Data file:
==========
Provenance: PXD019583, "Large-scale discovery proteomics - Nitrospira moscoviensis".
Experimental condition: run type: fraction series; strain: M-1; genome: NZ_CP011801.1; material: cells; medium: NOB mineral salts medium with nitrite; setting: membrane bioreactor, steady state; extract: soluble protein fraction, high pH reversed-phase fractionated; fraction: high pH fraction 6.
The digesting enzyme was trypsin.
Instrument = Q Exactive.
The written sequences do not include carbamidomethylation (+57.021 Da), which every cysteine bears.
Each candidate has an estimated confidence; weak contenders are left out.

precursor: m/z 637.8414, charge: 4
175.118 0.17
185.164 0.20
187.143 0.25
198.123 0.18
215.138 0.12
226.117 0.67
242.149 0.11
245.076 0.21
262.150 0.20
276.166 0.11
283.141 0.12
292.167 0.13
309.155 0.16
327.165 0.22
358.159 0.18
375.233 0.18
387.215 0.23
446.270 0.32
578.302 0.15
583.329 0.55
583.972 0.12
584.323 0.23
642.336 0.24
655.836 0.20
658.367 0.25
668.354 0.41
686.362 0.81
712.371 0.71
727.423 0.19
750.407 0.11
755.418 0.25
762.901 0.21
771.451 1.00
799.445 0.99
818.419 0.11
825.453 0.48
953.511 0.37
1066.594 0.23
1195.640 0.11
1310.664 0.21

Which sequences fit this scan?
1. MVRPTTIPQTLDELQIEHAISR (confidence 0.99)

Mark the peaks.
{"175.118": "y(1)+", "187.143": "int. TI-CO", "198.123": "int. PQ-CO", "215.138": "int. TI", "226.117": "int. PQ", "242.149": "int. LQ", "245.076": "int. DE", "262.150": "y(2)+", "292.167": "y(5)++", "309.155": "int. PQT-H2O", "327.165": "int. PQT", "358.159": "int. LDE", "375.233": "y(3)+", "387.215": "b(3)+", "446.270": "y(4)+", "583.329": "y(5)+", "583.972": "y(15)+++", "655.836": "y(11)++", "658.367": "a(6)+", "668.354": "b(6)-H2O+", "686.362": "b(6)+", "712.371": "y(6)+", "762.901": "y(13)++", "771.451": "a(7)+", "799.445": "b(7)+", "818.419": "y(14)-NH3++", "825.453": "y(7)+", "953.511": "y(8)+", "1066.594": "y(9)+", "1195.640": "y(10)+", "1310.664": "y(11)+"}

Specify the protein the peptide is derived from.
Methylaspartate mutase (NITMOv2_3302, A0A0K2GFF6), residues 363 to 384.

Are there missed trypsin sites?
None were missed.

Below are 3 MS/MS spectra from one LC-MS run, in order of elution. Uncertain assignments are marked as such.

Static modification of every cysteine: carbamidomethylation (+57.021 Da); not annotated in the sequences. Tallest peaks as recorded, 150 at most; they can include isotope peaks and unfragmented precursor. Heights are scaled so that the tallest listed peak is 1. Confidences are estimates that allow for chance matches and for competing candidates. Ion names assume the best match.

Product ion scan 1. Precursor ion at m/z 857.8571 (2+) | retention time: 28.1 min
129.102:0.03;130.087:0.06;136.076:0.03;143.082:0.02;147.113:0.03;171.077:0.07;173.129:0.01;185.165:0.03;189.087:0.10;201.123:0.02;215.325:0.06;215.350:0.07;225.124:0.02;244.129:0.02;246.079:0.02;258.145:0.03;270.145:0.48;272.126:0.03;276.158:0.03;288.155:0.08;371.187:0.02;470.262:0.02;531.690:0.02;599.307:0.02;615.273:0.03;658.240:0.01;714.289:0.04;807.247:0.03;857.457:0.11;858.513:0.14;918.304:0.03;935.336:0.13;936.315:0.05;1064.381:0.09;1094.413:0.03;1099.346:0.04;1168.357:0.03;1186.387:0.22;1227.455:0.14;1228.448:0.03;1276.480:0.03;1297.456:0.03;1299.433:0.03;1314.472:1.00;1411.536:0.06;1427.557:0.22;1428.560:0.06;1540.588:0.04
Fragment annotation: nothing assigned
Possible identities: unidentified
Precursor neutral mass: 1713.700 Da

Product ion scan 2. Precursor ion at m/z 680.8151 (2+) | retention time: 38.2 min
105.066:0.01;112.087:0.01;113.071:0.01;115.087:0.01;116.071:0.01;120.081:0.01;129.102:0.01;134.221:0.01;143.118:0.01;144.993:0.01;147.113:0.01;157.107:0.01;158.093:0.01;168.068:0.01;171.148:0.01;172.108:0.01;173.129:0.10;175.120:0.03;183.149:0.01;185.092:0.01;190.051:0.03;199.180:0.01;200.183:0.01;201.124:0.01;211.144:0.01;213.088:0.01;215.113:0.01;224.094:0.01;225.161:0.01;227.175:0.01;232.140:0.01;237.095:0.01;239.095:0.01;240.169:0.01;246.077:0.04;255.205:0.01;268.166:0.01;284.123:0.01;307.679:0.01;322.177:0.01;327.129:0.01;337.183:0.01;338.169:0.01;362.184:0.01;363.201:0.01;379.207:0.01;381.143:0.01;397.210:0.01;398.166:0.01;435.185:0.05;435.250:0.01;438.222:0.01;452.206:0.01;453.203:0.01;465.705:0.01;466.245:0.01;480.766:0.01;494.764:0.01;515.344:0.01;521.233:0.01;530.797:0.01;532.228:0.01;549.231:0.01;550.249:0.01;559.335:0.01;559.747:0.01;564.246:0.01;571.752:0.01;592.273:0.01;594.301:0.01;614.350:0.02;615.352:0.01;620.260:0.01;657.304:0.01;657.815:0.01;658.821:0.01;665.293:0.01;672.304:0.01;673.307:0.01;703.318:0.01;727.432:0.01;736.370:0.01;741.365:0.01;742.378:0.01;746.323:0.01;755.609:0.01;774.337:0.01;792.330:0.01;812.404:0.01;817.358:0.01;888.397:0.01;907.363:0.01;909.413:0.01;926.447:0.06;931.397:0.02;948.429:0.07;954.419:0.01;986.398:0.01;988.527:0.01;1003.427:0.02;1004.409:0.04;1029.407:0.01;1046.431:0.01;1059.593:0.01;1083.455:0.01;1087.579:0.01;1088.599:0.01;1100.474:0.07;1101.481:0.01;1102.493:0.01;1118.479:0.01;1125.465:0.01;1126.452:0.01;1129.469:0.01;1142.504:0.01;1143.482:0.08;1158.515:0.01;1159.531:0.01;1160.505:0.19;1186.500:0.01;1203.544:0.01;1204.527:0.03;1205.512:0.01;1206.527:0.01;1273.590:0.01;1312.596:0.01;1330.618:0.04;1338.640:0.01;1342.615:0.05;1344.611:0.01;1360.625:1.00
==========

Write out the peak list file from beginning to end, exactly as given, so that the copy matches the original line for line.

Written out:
Provenance: PXD019583, "Large-scale discovery proteomics - Nitrospira moscoviensis".
Experimental condition: run type: fraction series; strain: M-1; genome: NZ_CP011801.1; material: cells; medium: NOB mineral salts medium with nitrite; setting: membrane bioreactor, steady state; extract: soluble protein fraction, high pH reversed-phase fractionated; fraction: high pH fraction 6.
The digesting enzyme was trypsin.
Instrument = Q Exactive.
The written sequences do not include carbamidomethylation (+57.021 Da), which every cysteine bears.
Each candidate has an estimated confidence; weak contenders are left out.

precursor: m/z 637.8414, charge: 4
175.118 0.17
185.164 0.20
187.143 0.25
198.123 0.18
215.138 0.12
226.117 0.67
242.149 0.11
245.076 0.21
262.150 0.20
276.166 0.11
283.141 0.12
292.167 0.13
309.155 0.16
327.165 0.22
358.159 0.18
375.233 0.18
387.215 0.23
446.270 0.32
578.302 0.15
583.329 0.55
583.972 0.12
584.323 0.23
642.336 0.24
655.836 0.20
658.367 0.25
668.354 0.41
686.362 0.81
712.371 0.71
727.423 0.19
750.407 0.11
755.418 0.25
762.901 0.21
771.451 1.00
799.445 0.99
818.419 0.11
825.453 0.48
953.511 0.37
1066.594 0.23
1195.640 0.11
1310.664 0.21

Which sequences fit this scan?
1. MVRPTTIPQTLDELQIEHAISR (confidence 0.99)

Mark the peaks.
{"175.118": "y(1)+", "187.143": "int. TI-CO", "198.123": "int. PQ-CO", "215.138": "int. TI", "226.117": "int. PQ", "242.149": "int. LQ", "245.076": "int. DE", "262.150": "y(2)+", "292.167": "y(5)++", "309.155": "int. PQT-H2O", "327.165": "int. PQT", "358.159": "int. LDE", "375.233": "y(3)+", "387.215": "b(3)+", "446.270": "y(4)+", "583.329": "y(5)+", "583.972": "y(15)+++", "655.836": "y(11)++", "658.367": "a(6)+", "668.354": "b(6)-H2O+", "686.362": "b(6)+", "712.371": "y(6)+", "762.901": "y(13)++", "771.451": "a(7)+", "799.445": "b(7)+", "818.419": "y(14)-NH3++", "825.453": "y(7)+", "953.511": "y(8)+", "1066.594": "y(9)+", "1195.640": "y(10)+", "1310.664": "y(11)+"}

Specify the protein the peptide is derived from.
Methylaspartate mutase (NITMOv2_3302, A0A0K2GFF6), residues 363 to 384.

Are there missed trypsin sites?
None were missed.

Below are 3 MS/MS spectra from one LC-MS run, in order of elution. Uncertain assignments are marked as such.

Static modification of every cysteine: carbamidomethylation (+57.021 Da); not annotated in the sequences. Tallest peaks as recorded, 150 at most; they can include isotope peaks and unfragmented precursor. Heights are scaled so that the tallest listed peak is 1. Confidences are estimates that allow for chance matches and for competing candidates. Ion names assume the best match.

Product ion scan 1. Precursor ion at m/z 857.8571 (2+) | retention time: 28.1 min
129.102:0.03;130.087:0.06;136.076:0.03;143.082:0.02;147.113:0.03;171.077:0.07;173.129:0.01;185.165:0.03;189.087:0.10;201.123:0.02;215.325:0.06;215.350:0.07;225.124:0.02;244.129:0.02;246.079:0.02;258.145:0.03;270.145:0.48;272.126:0.03;276.158:0.03;288.155:0.08;371.187:0.02;470.262:0.02;531.690:0.02;599.307:0.02;615.273:0.03;658.240:0.01;714.289:0.04;807.247:0.03;857.457:0.11;858.513:0.14;918.304:0.03;935.336:0.13;936.315:0.05;1064.381:0.09;1094.413:0.03;1099.346:0.04;1168.357:0.03;1186.387:0.22;1227.455:0.14;1228.448:0.03;1276.480:0.03;1297.456:0.03;1299.433:0.03;1314.472:1.00;1411.536:0.06;1427.557:0.22;1428.560:0.06;1540.588:0.04
Fragment annotation: nothing assigned
Possible identities: unidentified
Precursor neutral mass: 1713.700 Da

Product ion scan 2. Precursor ion at m/z 680.8151 (2+) | retention time: 38.2 min
105.066:0.01;112.087:0.01;113.071:0.01;115.087:0.01;116.071:0.01;120.081:0.01;129.102:0.01;134.221:0.01;143.118:0.01;144.993:0.01;147.113:0.01;157.107:0.01;158.093:0.01;168.068:0.01;171.148:0.01;172.108:0.01;173.129:0.10;175.120:0.03;183.149:0.01;185.092:0.01;190.051:0.03;199.180:0.01;200.183:0.01;201.124:0.01;211.144:0.01;213.088:0.01;215.113:0.01;224.094:0.01;225.161:0.01;227.175:0.01;232.140:0.01;237.095:0.01;239.095:0.01;240.169:0.01;246.077:0.04;255.205:0.01;268.166:0.01;284.123:0.01;307.679:0.01;322.177:0.01;327.129:0.01;337.183:0.01;338.169:0.01;362.184:0.01;363.201:0.01;379.207:0.01;381.143:0.01;397.210:0.01;398.166:0.01;435.185:0.05;435.250:0.01;438.222:0.01;452.206:0.01;453.203:0.01;465.705:0.01;466.245:0.01;480.766:0.01;494.764:0.01;515.344:0.01;521.233:0.01;530.797:0.01;532.228:0.01;549.231:0.01;550.249:0.01;559.335:0.01;559.747:0.01;564.246:0.01;571.752:0.01;592.273:0.01;594.301:0.01;614.350:0.02;615.352:0.01;620.260:0.01;657.304:0.01;657.815:0.01;658.821:0.01;665.293:0.01;672.304:0.01;673.307:0.01;703.318:0.01;727.432:0.01;736.370:0.01;741.365:0.01;742.378:0.01;746.323:0.01;755.609:0.01;774.337:0.01;792.330:0.01;812.404:0.01;817.358:0.01;888.397:0.01;907.363:0.01;909.413:0.01;926.447:0.06;931.397:0.02;948.429:0.07;954.419:0.01;986.398:0.01;988.527:0.01;1003.427:0.02;1004.409:0.04;1029.407:0.01;1046.431:0.01;1059.593:0.01;1083.455:0.01;1087.579:0.01;1088.599:0.01;1100.474:0.07;1101.481:0.01;1102.493:0.01;1118.479:0.01;1125.465:0.01;1126.452:0.01;1129.469:0.01;1142.504:0.01;1143.482:0.08;1158.515:0.01;1159.531:0.01;1160.505:0.19;1186.500:0.01;1203.544:0.01;1204.527:0.03;1205.512:0.01;1206.527:0.01;1273.590:0.01;1312.596:0.01;1330.618:0.04;1338.640:0.01;1342.615:0.05;1344.611:0.01;1360.625:1.00